The first XB-36 took off from Fort Worth on its maiden flight on August 8, 1946, remaining in the air for 37 minutes. It was piloted by Beryl A. Erickson and G. S. "Gus" Green, assisted by seven other crew members. It was the heaviest and largest landplane ever to fly up to that time. Flight tests turned up problems with the wing flap actuating system, the engine cooling was poor, and turbulent airflow off the wings caused propeller vibration which adversely affected the wing structure. The aircraft's overall performance fell below the original expectations. Engine cooling was a problem which resulted in the inability of the XB-36 to maintain altitudes over 30,000 feet for any extended period of time. The range was too short and the speed was too low. Besides the known structural limitations, the XB-36 had the single-wheel landing gear and carried only a minimum number of components, and lacked the nose armament that had been planned for the second XB-36. There were also problems with the aluminum wiring that had been fitted to save weight in place of the more reliable but heavier copper.
On December 12, 1946, General Kenny, head of the Strategic Air Command, believing the B-36 to be inferior to the B-50, suggested that the B-36 contract be reduced to only a few service test aircraft. However, neither the Air Staff nor General Nathan Twining agreed with this assessment, arguing that the B-36 should not be judged solely on the performance of the XB-36 which had just started its flight testing. General Carl Spaatz, the commander of the USAAF, agreed with General Twining, and the B-36 contract was spared.
On March 26, 1947, a hydraulic retraction cylinder failed just after takeoff, which caused engine number 4 to catch fire. After spending a few hours in the air to burn off excess fuel, pilots Erickson and Green managed to bring the crippled bomber safely in for a landing.
After being grounded for modifications, the XB-36 was flown for 160 hours by pilots of the USAAF Air Materiel Command. It was then returned to the contractor for further testing. Convair pilots made 53 test flights with the XB-36, logging a total of 117 flying hours.
In June of 1948, the single-wheel main undercarriage was replaced by a four-wheel bogie-type undercarriage, which was to be standard on production models. Each wheel had a 56 inch diameter. This reduced the runway thickness requirements. In addition, 3500 hp R-43660-41 engines were fitted. The plane was then redesignated YB-36A. It was reflown in this configuration in June of 1948. The original single-wheel landing gear tire is on display at the USAF Museum in Dayton, Ohio.
The YB-36A was then turned over to the USAF in June of 1948, one week before the scheduled delivery of the first production B-36As. It had limited operational value and was used by the Strategic Air Command primarily for training. It was soon returned to Convair-Fort Worth, where it sat idly out in the open for the rest of 1948 and much of 1949. It was tested briefly with a track-type undercarriage in 1950. The aircraft was taken back on charge by the USAF at Wright Patterson AFB in August of 1950. However, the Air Force concluded that it would be too costly to bring it up to production standards, and the airplane was returned to Fort Worth and put in storage. It was officially retired on January 30, 1952, and towed over to a field at the north end of the Fort Worth plant. Engines and equipment were removed and the plane sat out in the open for five years. It was eventually towed across the runway to Carswell AFB and used as a prop in the base's firefighting program.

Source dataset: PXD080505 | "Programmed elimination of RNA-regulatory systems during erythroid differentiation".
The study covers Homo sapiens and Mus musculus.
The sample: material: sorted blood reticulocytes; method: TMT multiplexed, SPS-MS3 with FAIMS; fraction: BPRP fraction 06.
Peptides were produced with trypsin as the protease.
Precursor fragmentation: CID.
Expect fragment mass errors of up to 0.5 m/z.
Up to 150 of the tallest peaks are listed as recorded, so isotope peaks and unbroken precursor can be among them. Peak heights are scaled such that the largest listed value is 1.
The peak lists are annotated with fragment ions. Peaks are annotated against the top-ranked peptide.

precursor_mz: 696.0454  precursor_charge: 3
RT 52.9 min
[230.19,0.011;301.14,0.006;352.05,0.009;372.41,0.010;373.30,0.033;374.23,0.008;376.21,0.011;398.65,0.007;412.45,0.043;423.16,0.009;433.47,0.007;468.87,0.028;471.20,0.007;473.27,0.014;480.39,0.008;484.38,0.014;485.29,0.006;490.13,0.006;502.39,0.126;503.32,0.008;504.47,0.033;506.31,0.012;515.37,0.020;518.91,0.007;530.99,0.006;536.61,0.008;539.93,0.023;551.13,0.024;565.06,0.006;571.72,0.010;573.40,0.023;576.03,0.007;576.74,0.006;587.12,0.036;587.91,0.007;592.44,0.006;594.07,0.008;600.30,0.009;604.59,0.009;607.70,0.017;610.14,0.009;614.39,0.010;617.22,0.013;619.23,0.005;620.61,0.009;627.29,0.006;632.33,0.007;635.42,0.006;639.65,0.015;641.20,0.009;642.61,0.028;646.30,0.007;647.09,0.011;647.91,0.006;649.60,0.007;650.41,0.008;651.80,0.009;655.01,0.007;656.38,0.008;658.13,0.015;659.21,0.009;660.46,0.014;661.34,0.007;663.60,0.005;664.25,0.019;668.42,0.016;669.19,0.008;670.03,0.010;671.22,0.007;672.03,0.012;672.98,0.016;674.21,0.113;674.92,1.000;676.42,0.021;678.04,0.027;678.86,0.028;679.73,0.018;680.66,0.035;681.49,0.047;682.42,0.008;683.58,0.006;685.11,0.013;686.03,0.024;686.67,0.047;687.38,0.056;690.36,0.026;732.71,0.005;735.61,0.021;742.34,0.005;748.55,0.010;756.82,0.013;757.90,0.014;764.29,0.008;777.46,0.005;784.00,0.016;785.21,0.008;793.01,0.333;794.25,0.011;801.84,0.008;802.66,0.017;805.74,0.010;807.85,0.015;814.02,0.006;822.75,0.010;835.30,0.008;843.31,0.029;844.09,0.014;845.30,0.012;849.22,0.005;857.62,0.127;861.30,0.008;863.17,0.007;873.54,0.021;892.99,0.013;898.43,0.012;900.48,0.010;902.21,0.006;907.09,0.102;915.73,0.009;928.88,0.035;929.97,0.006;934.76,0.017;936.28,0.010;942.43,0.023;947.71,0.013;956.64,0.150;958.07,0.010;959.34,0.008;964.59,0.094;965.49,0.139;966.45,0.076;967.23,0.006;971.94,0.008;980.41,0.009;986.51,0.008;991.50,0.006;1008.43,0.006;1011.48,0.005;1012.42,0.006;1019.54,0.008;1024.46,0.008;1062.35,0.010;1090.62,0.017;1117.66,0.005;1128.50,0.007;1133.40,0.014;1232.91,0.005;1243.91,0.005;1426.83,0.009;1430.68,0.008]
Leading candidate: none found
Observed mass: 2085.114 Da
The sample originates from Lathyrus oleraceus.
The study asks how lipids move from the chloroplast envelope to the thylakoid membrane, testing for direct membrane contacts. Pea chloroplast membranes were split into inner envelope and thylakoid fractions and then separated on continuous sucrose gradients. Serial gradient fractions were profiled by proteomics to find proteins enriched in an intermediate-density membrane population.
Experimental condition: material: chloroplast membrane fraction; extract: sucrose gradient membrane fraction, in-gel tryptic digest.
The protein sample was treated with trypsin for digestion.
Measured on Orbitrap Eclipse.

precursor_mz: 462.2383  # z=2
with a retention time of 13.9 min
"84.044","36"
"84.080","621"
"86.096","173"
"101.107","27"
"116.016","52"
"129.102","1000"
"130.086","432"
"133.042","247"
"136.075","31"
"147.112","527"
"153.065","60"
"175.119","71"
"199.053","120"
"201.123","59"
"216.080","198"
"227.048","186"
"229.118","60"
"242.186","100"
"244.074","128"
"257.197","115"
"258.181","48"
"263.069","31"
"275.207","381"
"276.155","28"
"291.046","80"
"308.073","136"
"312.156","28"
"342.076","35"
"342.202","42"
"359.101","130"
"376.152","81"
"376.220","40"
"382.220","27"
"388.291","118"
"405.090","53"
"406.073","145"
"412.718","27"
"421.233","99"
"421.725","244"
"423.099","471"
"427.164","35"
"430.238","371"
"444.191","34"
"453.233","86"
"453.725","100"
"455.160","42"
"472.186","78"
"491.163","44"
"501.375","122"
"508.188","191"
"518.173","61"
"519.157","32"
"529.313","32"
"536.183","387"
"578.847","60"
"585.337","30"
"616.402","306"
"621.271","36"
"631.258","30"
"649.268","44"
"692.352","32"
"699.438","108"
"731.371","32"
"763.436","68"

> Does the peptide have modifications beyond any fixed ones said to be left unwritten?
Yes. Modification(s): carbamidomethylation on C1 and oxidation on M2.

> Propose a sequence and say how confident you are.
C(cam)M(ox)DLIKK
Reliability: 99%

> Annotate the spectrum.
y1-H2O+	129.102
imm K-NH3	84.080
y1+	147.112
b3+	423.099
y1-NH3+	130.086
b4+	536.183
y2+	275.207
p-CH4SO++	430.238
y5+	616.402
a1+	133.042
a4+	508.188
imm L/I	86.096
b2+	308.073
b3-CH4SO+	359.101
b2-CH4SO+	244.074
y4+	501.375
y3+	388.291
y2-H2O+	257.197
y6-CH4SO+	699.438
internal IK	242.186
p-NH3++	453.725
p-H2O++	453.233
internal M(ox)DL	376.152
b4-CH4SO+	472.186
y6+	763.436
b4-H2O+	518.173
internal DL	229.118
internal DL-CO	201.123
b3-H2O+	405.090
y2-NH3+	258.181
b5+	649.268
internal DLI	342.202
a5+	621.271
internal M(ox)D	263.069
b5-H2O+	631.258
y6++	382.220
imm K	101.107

The second prototype, which was designated YB-36 (42-13571), had been chosen as the production prototype on April 27, 1945. It had the new high-visibility canopy with the raised roof and redesigned forward crew compartment, which became a standard production feature. The XB-36's poor cockpit visibility had been noted by the test pilots, but engineering studies on an improved cockpit layout had begun as early as June of 1945. The new crew compartment enabled nose armament to be fitted, which was added at Air Force insistence because of experience during the war which had shown that American bombers had been especially vulnerable to frontal attacks. The new cockpit covered the pilot, co-pilot, and flight engineer. The flight engineer now faced aft, looking towards the engines whose status he was responsible for monitoring. The turbosuperchargers were more efficient. Since the YB-36 was primarily intended for flight testing, no defensive armament was fitted. The YB-36 took off on its maiden flight on December 4, 1947, with Beryl Erickson again at the controls. It easily outperformed the XB-36, and during its third flight, it reached an altitude of more than 40,000 feet. The YB-36 still had the original single-wheel undercarriage that had been initially fitted to the XB-36, but the new four-wheel main landing gear struts were retrofitted to the aircraft during testing.
The YB-36 was turned over to the USAF on May 31, 1949. It was returned to Convair in October of 1950 to be fitted for reconnaissance, and was redesignated RB-36E. In the spring of 1957, it was placed in the Air Force Museum at Wright-Patterson AFB in Ohio. However, it was scrapped in 1971 when the new museum facility was built. However much of the scrapped aircraft was saved by collector Walter Soplata and is now stored on his land in Ohio.
42-13570 Consolidated XB-36 42-13571 Consolidated YB-36
Engines: Six 3000 hp Pratt & Whitney R-4360-25 Wasp Major air cooled radial engines. Performance: Maximum speed 346 mph at 35,000 feet. Cruising speed 216 mph. Initial climb rate 1740 feet per minute. An altitude of 25,000 feet could be attained in 42 minutes. Service ceiling 36,000 feet. Absolute ceiling 38,000 feet. Range 9500 miles with 10,000 pounds of bombs, 3850 miles with 77,784 pounds of bombs. Weights: 131,740 pounds empty, 276,506 pounds gross. 19,976 gallons of fuel. Dimensions: Wingspan 230 feet 0 inches, length 162 feet 1 inches, Height 46 feet 8 inches, wing area 4772 square feet. Armament: No defensive armament fitted. Normal bomb load up to 72,000 pounds.